Your presence is necessary to fully realize the community of learners and collaborative nature of this course. Therefore, attendance is expected at all class periods during the entirety of the period (punctuality) due to the predominant playing and group learning environment; in other words, this is an “applied class” i.e. MUAC. It will be treated like a professional ensemble rehearsal, performance, or masterclass. No credit is given for attending but deductions will be assessed for unexcused absence or tardy. For example, if my contracted waste disposal company person visits my curb but does not remove the trash and merely departs, they get no credit for attending; but I will call, complain, and try to pro-rate their monthly fee.

  1. Class will involve group playing, pedagogy, and ensemble type activities. Such learning necessarily diminishes for those present if others are absent. Thereafter, all students may suffer diminished learning due to the missed information and lesser skills of the few who were previously absent–a negative chain reaction.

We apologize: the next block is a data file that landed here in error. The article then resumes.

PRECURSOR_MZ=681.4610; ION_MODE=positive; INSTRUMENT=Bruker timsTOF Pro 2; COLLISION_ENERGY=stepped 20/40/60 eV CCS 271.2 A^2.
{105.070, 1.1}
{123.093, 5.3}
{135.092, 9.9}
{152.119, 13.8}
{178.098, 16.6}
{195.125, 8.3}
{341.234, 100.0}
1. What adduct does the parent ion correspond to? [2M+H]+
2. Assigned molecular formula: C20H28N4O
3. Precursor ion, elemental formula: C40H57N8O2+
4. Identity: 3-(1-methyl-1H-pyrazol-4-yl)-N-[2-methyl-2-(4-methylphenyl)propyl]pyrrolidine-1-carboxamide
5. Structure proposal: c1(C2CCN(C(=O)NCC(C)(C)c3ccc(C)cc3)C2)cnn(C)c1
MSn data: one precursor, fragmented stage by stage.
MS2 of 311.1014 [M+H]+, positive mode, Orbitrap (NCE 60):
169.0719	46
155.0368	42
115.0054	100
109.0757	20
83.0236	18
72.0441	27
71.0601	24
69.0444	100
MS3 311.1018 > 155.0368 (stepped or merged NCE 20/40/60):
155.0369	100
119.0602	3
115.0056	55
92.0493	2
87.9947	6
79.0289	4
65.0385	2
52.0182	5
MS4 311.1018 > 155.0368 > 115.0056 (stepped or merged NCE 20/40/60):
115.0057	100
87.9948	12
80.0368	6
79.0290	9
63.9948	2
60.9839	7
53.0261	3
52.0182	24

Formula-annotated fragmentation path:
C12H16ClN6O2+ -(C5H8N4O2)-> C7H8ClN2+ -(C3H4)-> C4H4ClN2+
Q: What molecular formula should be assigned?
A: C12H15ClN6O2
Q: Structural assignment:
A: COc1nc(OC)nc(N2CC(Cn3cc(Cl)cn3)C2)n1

2. Any class (or portion thereof) you have a potential conflict with or miss, must be documented by an email to Dr. Schaft as soon as you realize the issue. Use standard memo format: to, from, date, description of the event, and explain why you were or anticipate being absent. Dr. Schaft will reply asap to indicate if your request is excused or unexcused. Any un-documented absence is deemed unexcused.
  3. In the event of a true emergency (i.e., death of an immediate family member, accident, or serious illness) email me before class if at all possible. If that is not possible, as a last resort use text or voicemail.
  4. Each unexcused absence will result in a grade reduction base on a percentage of the total number of private, group, and seminar lessons provided each semester.
  5. Excused absences will be granted for:
    1. Death in the immediate family.
    2. Special event (tour, field trip, conference, etc.) related to academic work required as part of a YSU academic

department course in which you are enrolled. Submit a memo from the sponsoring professor.

Documented court summons. Submit a copy of the summons.